Zircons (which are incredibly difficult to alter) with ages as great as 4.4 Ga have been found in the ancient terrestrial Archaean metasediments (metamorphosed but recognizably sedimentary rocks). Because most terrestrial zircons are formed in granitic rocks, these ancient zircons imply the presence of continent-building activity at the time of zircon formation, rather than the presence of a simple basaltic crust. The mildly elevated values of δ18O in these zircons support the proposal that, during this period, chemical weathering and erosion had occurred, both of which require liquid water to alter the protoliths (original rocks) of subsequently formed granitic rocks. If the high impact flux suggested by lunar chronology could have caused the oceans to vaporize repeatedly, there may be an inconsistency in the lunar and terrestrial observations. More investigations of the lunar record and terrestrial history are indicated.
As on the Moon, terrestrial zircons are the end product of extensive igneous processing, and they host some of the important incompatible elements of the KREEP association (of potassium, rare-earth elements, and phosphorus found in lunar basalts). Zircons generally require an evolved host rock such as granite, and on Earth the presence of large-scale processes giving rise to granite and mountain belts account for most, though not all, zircons. In addition to hosting a range of incompatible elements, zircons are extremely durable and are resistant to melting, abrasion, and weathering. It is possible that these minerals are the end result of differentiation of basaltic magma, but their sheer abundance in Archaean sedimentary rocks on Earth suggests that most were derived from rocks of evolved, possibly granitic, composition. Radiometric dating of these detrital zircons shows that some were formed before 4.0 Ga, with several terrestrial ages near 4.4 Ga. Elevated oxygen isotope ratios in the most ancient zircons appear to require that the protoliths were altered by liquid water as long ago as 4.3 Ga. Although work on these zircons has only begun, they already indicate the presence of buoyant, probably granitic components in the crust shortly after the formation of Earth (while the lunar magma ocean completed crystallizing many of its primary rocks), and the zircon host rock was profoundly affected by the presence of liquid water. Further study of ancient zircons and rocks from Earth may resolve these differences. Relatively few zircons have been studied from the Moon, and further analysis will elucidate differences in magmatic environment. It is also possible that zircons from otherwise-unsampled domains of early Earth will be located on the Moon, delivered as meteorites, if sufficient quantities of regolith are searched.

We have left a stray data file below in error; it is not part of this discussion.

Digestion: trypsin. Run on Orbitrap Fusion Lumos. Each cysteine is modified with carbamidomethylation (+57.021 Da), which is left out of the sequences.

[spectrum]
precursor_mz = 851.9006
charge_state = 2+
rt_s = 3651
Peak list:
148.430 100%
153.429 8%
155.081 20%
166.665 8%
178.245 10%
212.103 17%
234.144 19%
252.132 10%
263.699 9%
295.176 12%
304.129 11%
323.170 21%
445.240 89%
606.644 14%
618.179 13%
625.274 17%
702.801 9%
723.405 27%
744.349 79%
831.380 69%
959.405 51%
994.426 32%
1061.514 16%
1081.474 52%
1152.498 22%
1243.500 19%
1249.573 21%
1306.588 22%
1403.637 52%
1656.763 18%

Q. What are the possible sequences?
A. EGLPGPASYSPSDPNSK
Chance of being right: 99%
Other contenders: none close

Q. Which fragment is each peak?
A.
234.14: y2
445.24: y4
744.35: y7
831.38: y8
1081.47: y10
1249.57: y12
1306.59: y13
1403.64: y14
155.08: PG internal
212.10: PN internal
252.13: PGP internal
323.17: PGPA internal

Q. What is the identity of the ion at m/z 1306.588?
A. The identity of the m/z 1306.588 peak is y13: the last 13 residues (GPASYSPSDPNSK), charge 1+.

The terminal cataclysm hypothesis can be definitively tested by measuring the ages of large impact basins that are far from the Apollo sampled zone. The basis for the hypothesis, a cluster of radiometric dates near 3.8 Ga, may all be related to the vast Imbrium basin that dominates all portions of the Moon visited by Apollo. Thus, sample-derived radiometric dates of basins far from Imbrium, and most especially the largest and oldest basin of them all, South Pole-Aitken Basin, will rigorously test the terminal cataclysm hypothesis.
The lunar atmosphere links the Sun and solar system volatiles through the lunar surface. The Sun provides one input, the solar wind, to the lunar environment, some of which is entrained in the lunar plasma environment, some of which is implanted into grains of the lunar surface, and some of which serves as a critical loss mechanism for the lunar neutral atmosphere. Hydrogen and helium are the dominant species that saturate the outermost surfaces of lunar soil grains, but the solar wind provides a wide diversity of other components, particularly carbon and nitrogen. Many other sources can provide volatile inputs to the lunar environment: comets, asteroidal meteorites, interplanetary dust particles, the transit of interstellar giant molecular clouds, Earth itself (ions from its atmosphere are continuously shed down the magnetotail or episodically removed as impacts eject atmosphere into space), and even the Moon’s interior (which may occasionally still outgas at high rates, as suggested by some young geologic features). These sources provide volatile species that may then be transported across the lunar surface until either lost or sequestered in lunar sinks. This atmosphere is extremely tenuous, having a total mass of a few tons. Research shows that the lunar atmosphere is generally resilient and can restore its original state even a few weeks or months after a disturbance, but its present state is relatively fragile against extended large-scale lunar activities.
The lunar atmosphere may actually be dominated by dust, although its properties are not well known. The mass of suspended dust may be larger than the mass of the atmosphere. Observations by the Surveyor, Apollo, and Clementine missions showed the presence of high-altitude dust, presumably lofted by electrostatic levitation.